Movie Breakdown: A Good Day To Die Hard (Noah)

February 14, 2013


People are doing traditional-style reviews all over the web, so we decided to try something different.  In each “breakdown” we’ll take a look at what a film’s marketing lead us to believe, how the movie actually played, and then what we learned from it all.  Read on!

The Impression:

I have been surprisingly happy with all of the Die Hard sequels. Sure, none of them, not a one, live up to the pure joy that the siege of Nakatomi Tower brings to me, but all of them (yes, even the 4th one) have brought some level of enjoyment. From trailers alone, I’m thinking that maybe, just maybe A Good Day To Die Hard might follow this tradition. Here’s hoping.

The Reality:

The only way to describe A Good Day To Die Hard is, well, sad. I mean that’s not true, there are many many ways to describe A Good Day To Die Hard – terrible, awful, toneless, “Sex In The City 2 bad” – but when I think about A Good Day To Die Hard and trying to critique it in the context of the other films, it’s just sad. Die Hard was the first R-rated film I was ever allowed to see. I was six and my dad, clearly an irresponsible parent, ordered pizzas and sodas and put it on the old boob-tube and then pulled his hat down over his eyes every time a gun went off. The images from the first Die Hard are still burned in to my brain. I still think about John McClane shooting the guy in the nuts from below the table; still smile when I think of Hans’ slow-motion fall; still can’t believe that Carl from Family Matters had a supporting role in anything. Fine, the 2nd film is a less-well done rehash of the first film, and Die Hard With A Vengeance isn’t exactly in the same vein, and Live Free Or Die Hard is a whole different world that McClane seems to have just been teleported to, but in the end, all of them at least pulse with the blood that made the first Die Hard such a classic. They were films about a New York cop who got pulled, again, in to a shitty situation and had to blast his way out with an unimaginable amount of bullets and maybe the help of a special someone. They were films about John McClane, bullets, and credible, imaginative, entertaining bloodshed. They had heart and they had some grit, and they weren’t just your modern day action film, churned out with no character, just explosions on top of explosions. And that’s where A Good Day To Die Hard falls off the rails.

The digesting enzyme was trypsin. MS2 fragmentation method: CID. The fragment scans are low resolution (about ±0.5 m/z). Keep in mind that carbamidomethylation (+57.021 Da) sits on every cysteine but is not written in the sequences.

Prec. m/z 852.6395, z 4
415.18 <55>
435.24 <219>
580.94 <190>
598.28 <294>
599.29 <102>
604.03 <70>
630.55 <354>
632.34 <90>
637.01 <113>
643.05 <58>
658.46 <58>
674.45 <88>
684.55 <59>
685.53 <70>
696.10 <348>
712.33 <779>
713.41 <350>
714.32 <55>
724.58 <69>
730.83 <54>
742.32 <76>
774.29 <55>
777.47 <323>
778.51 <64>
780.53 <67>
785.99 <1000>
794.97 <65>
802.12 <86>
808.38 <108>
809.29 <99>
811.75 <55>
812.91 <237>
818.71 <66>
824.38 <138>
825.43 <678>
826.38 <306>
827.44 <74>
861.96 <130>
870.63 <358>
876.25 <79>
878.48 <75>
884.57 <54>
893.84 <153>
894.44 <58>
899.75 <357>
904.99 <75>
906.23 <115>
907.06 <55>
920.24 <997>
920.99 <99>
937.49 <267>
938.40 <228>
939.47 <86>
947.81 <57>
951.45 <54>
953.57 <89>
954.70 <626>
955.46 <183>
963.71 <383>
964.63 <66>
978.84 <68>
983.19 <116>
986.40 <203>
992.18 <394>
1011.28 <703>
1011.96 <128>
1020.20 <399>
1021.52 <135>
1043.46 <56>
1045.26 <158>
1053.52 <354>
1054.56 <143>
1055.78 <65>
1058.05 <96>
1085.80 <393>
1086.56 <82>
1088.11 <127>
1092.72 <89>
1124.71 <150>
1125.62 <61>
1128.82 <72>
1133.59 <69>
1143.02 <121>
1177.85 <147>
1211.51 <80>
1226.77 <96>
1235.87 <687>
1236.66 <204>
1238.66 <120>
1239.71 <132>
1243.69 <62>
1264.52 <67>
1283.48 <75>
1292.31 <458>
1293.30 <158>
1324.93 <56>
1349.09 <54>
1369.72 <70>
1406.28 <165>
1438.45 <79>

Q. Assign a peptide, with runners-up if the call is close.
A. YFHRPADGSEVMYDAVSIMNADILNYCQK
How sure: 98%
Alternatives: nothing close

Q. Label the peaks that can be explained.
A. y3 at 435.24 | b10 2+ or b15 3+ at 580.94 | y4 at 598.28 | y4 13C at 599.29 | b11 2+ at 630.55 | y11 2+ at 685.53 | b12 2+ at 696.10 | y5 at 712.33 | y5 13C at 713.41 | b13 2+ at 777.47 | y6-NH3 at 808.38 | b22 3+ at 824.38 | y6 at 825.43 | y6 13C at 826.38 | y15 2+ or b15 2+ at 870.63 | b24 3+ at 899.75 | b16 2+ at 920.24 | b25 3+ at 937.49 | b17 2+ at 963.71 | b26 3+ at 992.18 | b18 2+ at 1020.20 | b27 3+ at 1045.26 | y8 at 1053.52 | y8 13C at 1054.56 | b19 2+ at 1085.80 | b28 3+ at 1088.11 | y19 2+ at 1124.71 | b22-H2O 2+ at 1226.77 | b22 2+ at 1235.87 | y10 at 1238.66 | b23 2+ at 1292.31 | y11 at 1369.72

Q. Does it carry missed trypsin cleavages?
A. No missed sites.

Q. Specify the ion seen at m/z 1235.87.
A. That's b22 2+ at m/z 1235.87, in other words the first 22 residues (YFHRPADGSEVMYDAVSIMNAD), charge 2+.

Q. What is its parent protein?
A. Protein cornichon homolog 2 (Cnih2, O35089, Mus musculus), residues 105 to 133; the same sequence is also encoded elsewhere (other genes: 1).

This is a very boring, very lazy film that just assumes that you’ve seen the first four Die Hard films, that you know John McClane and because of that you know his son (Jai Courtney) and because of that you know that John McClane loves adventure (he doesn’t) and that he can jump through anything and not die (seemingly, after this movie he can). It’s a Die Hard film as made by someone who’s seen a few minutes of Live Free Or Die Hard and thought, “This is easy, I can do this.” There aren’t a lot of things in this film, it’s mostly just repetitive machine gun fire and Bruce Willis and Jai Courtney explaining things to each other. I can’t remember a single name of a single character that isn’t named John McClane and there’s actually a scene at the end that I think they may have cut from Grand Theft Auto III (you’ll know the one). I wish I could say that this is just another shitty action movie in a Hollywood slate horrifically populated by them. But this is Die Hard, and the fact that anyone allowed it to get this bad, well, it’s just sad.

The Lesson:

Fuck you Hollywood. Fuck you in the goddamn face.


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